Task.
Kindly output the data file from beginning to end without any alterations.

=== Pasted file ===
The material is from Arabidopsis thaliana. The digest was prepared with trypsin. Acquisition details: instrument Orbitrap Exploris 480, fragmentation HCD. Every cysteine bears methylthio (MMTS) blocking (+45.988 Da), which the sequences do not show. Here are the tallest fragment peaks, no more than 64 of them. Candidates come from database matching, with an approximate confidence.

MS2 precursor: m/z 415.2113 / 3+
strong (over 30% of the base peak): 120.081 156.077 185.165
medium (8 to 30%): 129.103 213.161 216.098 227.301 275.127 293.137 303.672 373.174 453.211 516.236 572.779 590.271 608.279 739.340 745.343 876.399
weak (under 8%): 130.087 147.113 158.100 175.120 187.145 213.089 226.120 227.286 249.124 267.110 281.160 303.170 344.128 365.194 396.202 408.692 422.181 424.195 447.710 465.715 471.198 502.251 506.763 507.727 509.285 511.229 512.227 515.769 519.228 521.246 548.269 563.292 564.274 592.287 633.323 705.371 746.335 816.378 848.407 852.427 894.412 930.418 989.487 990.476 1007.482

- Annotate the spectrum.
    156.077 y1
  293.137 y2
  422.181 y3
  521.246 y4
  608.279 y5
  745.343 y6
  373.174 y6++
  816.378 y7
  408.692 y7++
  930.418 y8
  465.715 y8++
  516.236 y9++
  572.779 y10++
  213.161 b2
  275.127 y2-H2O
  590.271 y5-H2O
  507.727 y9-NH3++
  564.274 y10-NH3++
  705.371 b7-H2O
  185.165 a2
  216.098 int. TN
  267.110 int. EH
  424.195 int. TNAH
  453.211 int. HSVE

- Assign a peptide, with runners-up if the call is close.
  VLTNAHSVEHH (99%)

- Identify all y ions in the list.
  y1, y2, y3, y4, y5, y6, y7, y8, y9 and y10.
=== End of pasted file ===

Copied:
The material is from Arabidopsis thaliana. The digest was prepared with trypsin. Acquisition details: instrument Orbitrap Exploris 480, fragmentation HCD. Every cysteine bears methylthio (MMTS) blocking (+45.988 Da), which the sequences do not show. Here are the tallest fragment peaks, no more than 64 of them. Candidates come from database matching, with an approximate confidence.

MS2 precursor: m/z 415.2113 / 3+
strong (over 30% of the base peak): 120.081 156.077 185.165
medium (8 to 30%): 129.103 213.161 216.098 227.301 275.127 293.137 303.672 373.174 453.211 516.236 572.779 590.271 608.279 739.340 745.343 876.399
weak (under 8%): 130.087 147.113 158.100 175.120 187.145 213.089 226.120 227.286 249.124 267.110 281.160 303.170 344.128 365.194 396.202 408.692 422.181 424.195 447.710 465.715 471.198 502.251 506.763 507.727 509.285 511.229 512.227 515.769 519.228 521.246 548.269 563.292 564.274 592.287 633.323 705.371 746.335 816.378 848.407 852.427 894.412 930.418 989.487 990.476 1007.482

- Annotate the spectrum.
    156.077 y1
  293.137 y2
  422.181 y3
  521.246 y4
  608.279 y5
  745.343 y6
  373.174 y6++
  816.378 y7
  408.692 y7++
  930.418 y8
  465.715 y8++
  516.236 y9++
  572.779 y10++
  213.161 b2
  275.127 y2-H2O
  590.271 y5-H2O
  507.727 y9-NH3++
  564.274 y10-NH3++
  705.371 b7-H2O
  185.165 a2
  216.098 int. TN
  267.110 int. EH
  424.195 int. TNAH
  453.211 int. HSVE

- Assign a peptide, with runners-up if the call is close.
  VLTNAHSVEHH (99%)

- Identify all y ions in the list.
  y1, y2, y3, y4, y5, y6, y7, y8, y9 and y10.